The election of senators is a consensus among Pheua Thai party members. ―If senators are only in charge of screening legislation, they do not need to be elected. But if they are empowered to impeach anyone, they must be elected‖ (Wattana Muangsook, Bangkok Post, 25/07/12)
National reconciliation Linked to charter change are the issue of national reconciliation (and the possibility of amnesties) and the controversial character of Thaksin Shinawatra. Thaksin’s speeches are increasingly ambiguous about the question of reconciliation . On July 17, in an interview with Channel News Asia, he declared ―I forgive everyone. Don’t worry that they might you know, insult me with verbal, or with legal, or whatever. I forgive them all. I just want to be part of Thai society. I want to live my normal life. (…) I can go everywhere in the world, except my homeland. Why? I should be able to go to my homeland, my motherland. But now every country welcomes me, except my motherland," (Channel News Asia, 18/07/12) He also renewed his calls for a highly-controversial amnesty, already expressed in a phone in on May 19, 2012 "I want to see reconciliation. I want to see peace and unity in Thailand. I will bring my people and come together with those who are against me and then we will do something.‖ Thaksin’s birthday in Hong Kong Thaksin turned 63 on July 26. On this occasion, he invited his supporters to join him for celebrations in Hong Kong. He made a phone-in to the Pheua Thai headquarters in Bangkok and sent 64,000 doughnuts to friends, including reporters. Pol Gen Priewpan, national chief police officer, and brother of Thaksin’s ex-wife, made the trip to Hong Kong to visit the convicted-to-two-year-jail-sentence ex-Premier. This move was widely criticized. Abhisit Vejjajiya, former Prime Minister and Democrat party leader, reportedly declared "How can it be that a national police chief travels to meet a fugitive?" (Bangkok Post, 26/07/12). Some opponents spoke of seeking to charge Priewpan with dereliction of duty or malfeasance for failing to arrest Thaksin, but supporters argued that Thailand’s national police chief has no legal duties in Hong Kong, and besides, Priewpan took leave for the trip. Appointments Policy adviser Pansak Winyarat, a former adviser to ousted prime minister Thaksin Shinawatra, has been appointed chief policy adviser to Prime Minister Yingluck Shinawatra, In the words of the US Embassy, Pansak is Thaksin’s Oracle.* According to the government spokesman, PM’s chief policy adviser is responsible for giving advice and making recommendations to the prime minister regarding policies on the economy, public health, social affairs, culture, environment, foreign affairs, legal reforms for development, and administration of justice affairs. (for more info, see http://asiancorrespondent.com/85274/the-oracle-returns-tobecome-chief-policy-adviser-to-yingluck/)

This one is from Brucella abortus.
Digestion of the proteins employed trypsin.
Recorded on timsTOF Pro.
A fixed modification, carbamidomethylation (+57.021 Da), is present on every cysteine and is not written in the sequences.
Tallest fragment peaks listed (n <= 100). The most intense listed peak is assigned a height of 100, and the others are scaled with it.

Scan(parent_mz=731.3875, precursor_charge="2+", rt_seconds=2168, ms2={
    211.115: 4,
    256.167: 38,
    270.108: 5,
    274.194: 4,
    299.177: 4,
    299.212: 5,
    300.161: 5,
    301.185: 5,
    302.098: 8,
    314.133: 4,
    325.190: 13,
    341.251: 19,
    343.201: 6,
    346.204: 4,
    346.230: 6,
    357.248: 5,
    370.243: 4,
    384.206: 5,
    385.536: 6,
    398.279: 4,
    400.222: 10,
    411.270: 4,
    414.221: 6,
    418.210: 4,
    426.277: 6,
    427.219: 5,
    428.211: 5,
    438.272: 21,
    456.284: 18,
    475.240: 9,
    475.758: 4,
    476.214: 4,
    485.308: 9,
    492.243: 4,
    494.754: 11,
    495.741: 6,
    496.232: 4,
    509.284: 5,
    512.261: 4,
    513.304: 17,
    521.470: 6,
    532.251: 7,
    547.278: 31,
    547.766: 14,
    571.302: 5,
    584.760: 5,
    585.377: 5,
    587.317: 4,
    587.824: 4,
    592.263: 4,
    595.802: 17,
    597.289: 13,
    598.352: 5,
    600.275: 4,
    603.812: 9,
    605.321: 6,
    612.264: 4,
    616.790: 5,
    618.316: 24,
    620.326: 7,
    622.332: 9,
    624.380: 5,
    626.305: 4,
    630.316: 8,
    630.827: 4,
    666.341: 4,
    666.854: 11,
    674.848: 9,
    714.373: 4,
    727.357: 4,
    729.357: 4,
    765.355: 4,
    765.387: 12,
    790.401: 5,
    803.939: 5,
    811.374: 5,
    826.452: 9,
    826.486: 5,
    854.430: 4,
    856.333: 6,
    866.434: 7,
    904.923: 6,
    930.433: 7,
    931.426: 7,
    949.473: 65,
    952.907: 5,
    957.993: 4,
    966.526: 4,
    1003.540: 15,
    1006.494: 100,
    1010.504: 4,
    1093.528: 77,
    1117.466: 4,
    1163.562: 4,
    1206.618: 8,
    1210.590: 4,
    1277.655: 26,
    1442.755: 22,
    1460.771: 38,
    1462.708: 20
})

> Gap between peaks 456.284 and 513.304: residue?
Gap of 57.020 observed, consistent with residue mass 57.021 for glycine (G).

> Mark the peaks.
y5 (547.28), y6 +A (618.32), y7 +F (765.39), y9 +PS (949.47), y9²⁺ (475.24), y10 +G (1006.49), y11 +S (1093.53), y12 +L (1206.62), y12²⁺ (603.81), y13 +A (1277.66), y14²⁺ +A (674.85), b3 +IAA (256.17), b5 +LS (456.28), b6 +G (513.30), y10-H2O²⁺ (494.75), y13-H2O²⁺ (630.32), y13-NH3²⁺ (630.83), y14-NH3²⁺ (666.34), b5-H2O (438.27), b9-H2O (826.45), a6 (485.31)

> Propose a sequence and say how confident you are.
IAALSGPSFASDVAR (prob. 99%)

Department of Special Investigation The Cabinet on the 30th of July approved the Justice Ministry's appointment of new nine specialised committee members in the Department of Special Investigation (DSI) Special Case Committee. Committee members to replace their predecessors from September 7 are; Kraisorn Barameeauychai (law and justice administration); Chaikasem Nitisiri (law and criminal code procedure); Narinpong Jinapak (law, liberty and freedom protection); Pradit Ekmanee (law and justice process); Montri Sokhatiyanurak (economics and finance and banking); Mahidol Jantharangkul (finance and banking and IT); Rewat Wisarutwet MD (medicine and public health); Pol Lt General Suchart Muankaew (criminal case investigation procedure) and Anuporn Arunrat (law and international trades).
Court cases - Investigation into the April May 2010 riots The DSI chief Tharit pengdit announced on July 9 the theft and arson at the CentralWorld department store during the red-shirts street protests of the United Front for Democracy against Dictatorship (UDD) during April-May 2010 were not the actions of mysterious â€•men in blackâ€– as claimed by Suthep Thaugsuban, ex-Deputy Prime Minister. So far nine people have been charged in connection to the incident: five unidentified men, two male minors and two men, Saichon Phaebua and Phinit Channarong. The two minors and Mr Phinit face additional charges of theft at the shopping centre, along with six others. - Possible Bail revocation for UDD leaders Questions on whether the attitudes of core red-shirt leaders during the lead up to the Constitutional Courtâ€™s verdict were in breach of their bail conditions were taken up by the Criminal Court for consideration. Most of the red-shirts are still free under bail, since they were arrested in May 2010. However, those red-shirts who also have an MP seat are protected from detentions since they have parliamentary immunity. The first to be summoned was Korkaew Pikungthong. Later in the month, the Office of the Constitution Court filed six separate police complaints naming some 81 red shirts as suspects on charges related to offending and intimidating the high court in connection with the verdict on the charter-amendment bill. Court spokesman Somrit Chaiwong reportedly said that "The filing of complaints is the only way to shield the judiciary against intimidation," (The Nation, 31/07/12) 1-red-shirt leader Yotwarit Chooklom, aka Jeng Dokjik, was named for allegedly offending the high court's judges in the line of duty as per Articles 136 and 198 of the Criminal Code. He is also charged with intimidation by inciting fear as per Article 392 of the Criminal Code.